Why not Classic Rap?
Amy and I were getting our exercise in the park yesterday evening, and a band was set up on one of the football fields. It’s part of a yearly program set up by one of the banks, and locals were out in force to see them–lawn chairs, coolers, umbrellas, portable gazebos. The ones we could see were my age or older, so early-middle age to boomer, and mostly white, and they were there to hear a classic rock cover band.
Amy noted that the band plays the same songs year after year–“Brown Eyed Girl,” “Your Momma Don’t Dance,” “Pink Houses”–and I was struck by the way those songs had transformed over the decades they’d been around. These are family-friendly songs now, not because they are any less suggestive than their contemporary counterparts, but because they’re old, and because the people who listened to them when they were young (and who scandalized their parents with them) are old too. These songs comfort middle-aged white people, which is who makes up most of the classic rock demographic.
I’m not writing this with a sneer either–I’ve got a lot of that music on my computer, and I’ve got the tabs to more than one of the songs they played in the binder that sits next to my rarely-strummed acoustic. I get where these people are coming from.
But it also got me wondering why the “classic” label doesn’t seem to have jumped genres. Mainstream rap has been around for 25 years now–Run-D.M.C.’s “King of Rock” dropped in 1985, and they were just the first to get airplay on MTV–and yet I don’t see classic rap radio stations or classic rap cover bands. I think there’s some version of this for country music, but I don’t know what the label is, and I also wonder if that has something to do with the slower evolution of the country sound over the last 60 years.
There’s not even much in the way of classic rap for the radio. I did a google search for “classic rap radio” and got links to Pandora and a bunch of internet radio stations, but nothing broadcast. “Old school radio” got me one radio station about halfway down the first page, but even that was for a hybrid station, old school paired with R&B. Shouldn’t there be a market for people who want to hear Run-D.M.C., LL Cool J, Salt-n-Pepa, Beastie Boys, Grandmaster Flash and the Furious Five, Marley Marl? Or are we resigned to making Pandora playlists or plugging our heads with earbuds?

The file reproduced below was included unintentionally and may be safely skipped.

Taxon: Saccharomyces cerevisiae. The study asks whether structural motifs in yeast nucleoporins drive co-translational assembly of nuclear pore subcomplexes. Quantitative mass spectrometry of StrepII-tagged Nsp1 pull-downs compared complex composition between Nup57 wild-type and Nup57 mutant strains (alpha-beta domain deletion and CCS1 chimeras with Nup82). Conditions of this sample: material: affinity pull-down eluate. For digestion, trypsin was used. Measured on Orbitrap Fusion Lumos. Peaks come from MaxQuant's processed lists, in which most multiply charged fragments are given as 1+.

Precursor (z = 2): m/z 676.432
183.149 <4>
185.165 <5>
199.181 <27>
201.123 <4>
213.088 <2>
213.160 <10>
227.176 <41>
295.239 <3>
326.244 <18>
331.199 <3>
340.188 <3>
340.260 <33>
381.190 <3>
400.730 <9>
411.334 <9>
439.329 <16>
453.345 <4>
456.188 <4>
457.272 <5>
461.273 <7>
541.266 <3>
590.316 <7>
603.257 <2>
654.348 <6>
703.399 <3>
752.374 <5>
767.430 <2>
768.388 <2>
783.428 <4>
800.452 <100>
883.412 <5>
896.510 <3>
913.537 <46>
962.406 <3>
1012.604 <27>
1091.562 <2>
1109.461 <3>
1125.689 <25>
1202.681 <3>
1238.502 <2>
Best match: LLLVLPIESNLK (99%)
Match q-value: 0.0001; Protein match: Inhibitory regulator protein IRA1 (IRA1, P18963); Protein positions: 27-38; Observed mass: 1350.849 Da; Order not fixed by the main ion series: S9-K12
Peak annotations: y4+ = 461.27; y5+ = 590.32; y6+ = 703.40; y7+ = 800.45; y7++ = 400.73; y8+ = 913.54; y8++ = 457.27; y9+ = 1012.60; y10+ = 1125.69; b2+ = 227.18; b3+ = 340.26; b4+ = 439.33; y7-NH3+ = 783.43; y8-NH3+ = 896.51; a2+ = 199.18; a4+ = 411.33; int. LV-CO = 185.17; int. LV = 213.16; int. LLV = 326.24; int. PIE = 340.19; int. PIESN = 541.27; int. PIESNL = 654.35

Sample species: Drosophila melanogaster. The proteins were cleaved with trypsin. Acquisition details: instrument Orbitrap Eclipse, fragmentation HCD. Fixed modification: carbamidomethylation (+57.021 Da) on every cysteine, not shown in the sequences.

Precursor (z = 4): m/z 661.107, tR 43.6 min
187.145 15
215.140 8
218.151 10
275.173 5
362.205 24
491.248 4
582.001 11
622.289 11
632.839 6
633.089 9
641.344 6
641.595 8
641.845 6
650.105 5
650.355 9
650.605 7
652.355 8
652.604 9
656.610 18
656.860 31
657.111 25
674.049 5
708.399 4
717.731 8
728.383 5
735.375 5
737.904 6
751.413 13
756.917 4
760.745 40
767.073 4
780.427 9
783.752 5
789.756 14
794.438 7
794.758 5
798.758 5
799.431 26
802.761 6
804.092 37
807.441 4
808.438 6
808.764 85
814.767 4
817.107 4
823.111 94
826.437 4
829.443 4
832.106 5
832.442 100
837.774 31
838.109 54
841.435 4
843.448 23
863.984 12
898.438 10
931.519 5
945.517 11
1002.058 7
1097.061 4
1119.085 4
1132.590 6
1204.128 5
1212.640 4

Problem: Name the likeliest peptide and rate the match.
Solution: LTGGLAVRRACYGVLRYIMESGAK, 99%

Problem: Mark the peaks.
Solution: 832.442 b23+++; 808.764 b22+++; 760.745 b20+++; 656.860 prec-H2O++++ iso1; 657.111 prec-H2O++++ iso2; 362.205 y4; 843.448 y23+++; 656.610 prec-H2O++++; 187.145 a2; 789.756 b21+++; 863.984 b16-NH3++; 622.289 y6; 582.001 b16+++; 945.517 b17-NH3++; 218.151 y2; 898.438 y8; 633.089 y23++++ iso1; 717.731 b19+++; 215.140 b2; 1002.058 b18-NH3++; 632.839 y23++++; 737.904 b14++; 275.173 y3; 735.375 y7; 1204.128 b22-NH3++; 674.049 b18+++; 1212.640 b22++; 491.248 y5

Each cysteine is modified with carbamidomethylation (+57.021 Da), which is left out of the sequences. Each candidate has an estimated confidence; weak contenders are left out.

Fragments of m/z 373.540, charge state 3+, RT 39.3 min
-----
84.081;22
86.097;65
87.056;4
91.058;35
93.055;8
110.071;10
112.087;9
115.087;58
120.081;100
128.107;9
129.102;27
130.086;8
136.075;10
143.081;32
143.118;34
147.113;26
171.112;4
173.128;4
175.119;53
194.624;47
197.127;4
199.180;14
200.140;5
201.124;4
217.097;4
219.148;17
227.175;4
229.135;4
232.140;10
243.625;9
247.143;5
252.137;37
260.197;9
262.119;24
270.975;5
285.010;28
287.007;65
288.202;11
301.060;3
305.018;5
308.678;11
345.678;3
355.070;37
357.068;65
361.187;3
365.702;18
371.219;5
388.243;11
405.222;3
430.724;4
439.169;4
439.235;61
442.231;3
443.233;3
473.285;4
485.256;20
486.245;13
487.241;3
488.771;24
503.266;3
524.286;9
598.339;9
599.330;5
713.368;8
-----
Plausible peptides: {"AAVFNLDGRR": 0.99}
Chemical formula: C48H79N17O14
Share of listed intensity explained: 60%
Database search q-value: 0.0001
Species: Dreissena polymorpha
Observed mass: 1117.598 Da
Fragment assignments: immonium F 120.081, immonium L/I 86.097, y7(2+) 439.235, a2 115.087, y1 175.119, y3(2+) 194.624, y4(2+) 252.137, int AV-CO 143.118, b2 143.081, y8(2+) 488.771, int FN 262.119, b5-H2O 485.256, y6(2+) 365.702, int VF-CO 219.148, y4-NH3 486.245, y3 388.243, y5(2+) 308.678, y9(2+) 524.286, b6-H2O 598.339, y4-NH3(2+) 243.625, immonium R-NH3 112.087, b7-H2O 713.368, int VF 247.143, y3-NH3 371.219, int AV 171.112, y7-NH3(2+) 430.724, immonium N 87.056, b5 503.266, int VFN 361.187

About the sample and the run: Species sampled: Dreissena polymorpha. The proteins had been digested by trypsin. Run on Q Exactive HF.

I think, if I saw a band playing locally that advertised itself as an old school hip-hop cover band, I’d go. I’d go in a heartbeat, just to hear live some different songs from my youth. Hell, I get excited when I hear a cover band stretch itself by playing something as simple as “How Soon Is Now.” What would I do if someone busted out with “I was a fiend before I became a teen. I melted microphones instead of cones of ice cream”? Crap my pants in delight, that’s what I’d do.
And that has to be the case for the people who are slightly younger than I am. I’ll be 42 in November, which means I was in my mid-to-late teens when rap started to blow up. By the early nineties, rap and hip-hop were a real force in contemporary music, right up there with grunge (which is already being folded into the “classic rock” genre). If we really do form the bulk of our musical tastes in our teenage years, then there has to be a group of early-middle-aged adults who were forever affected by that music. Who’s catering to them?
So if there are any middle-aged former MCs out there who are looking to put the band back together, even if the band is just you and a buddy with a couple of turntables, let me know. I’ll come see your show, and I’ll drag along as many of my friends as I can find.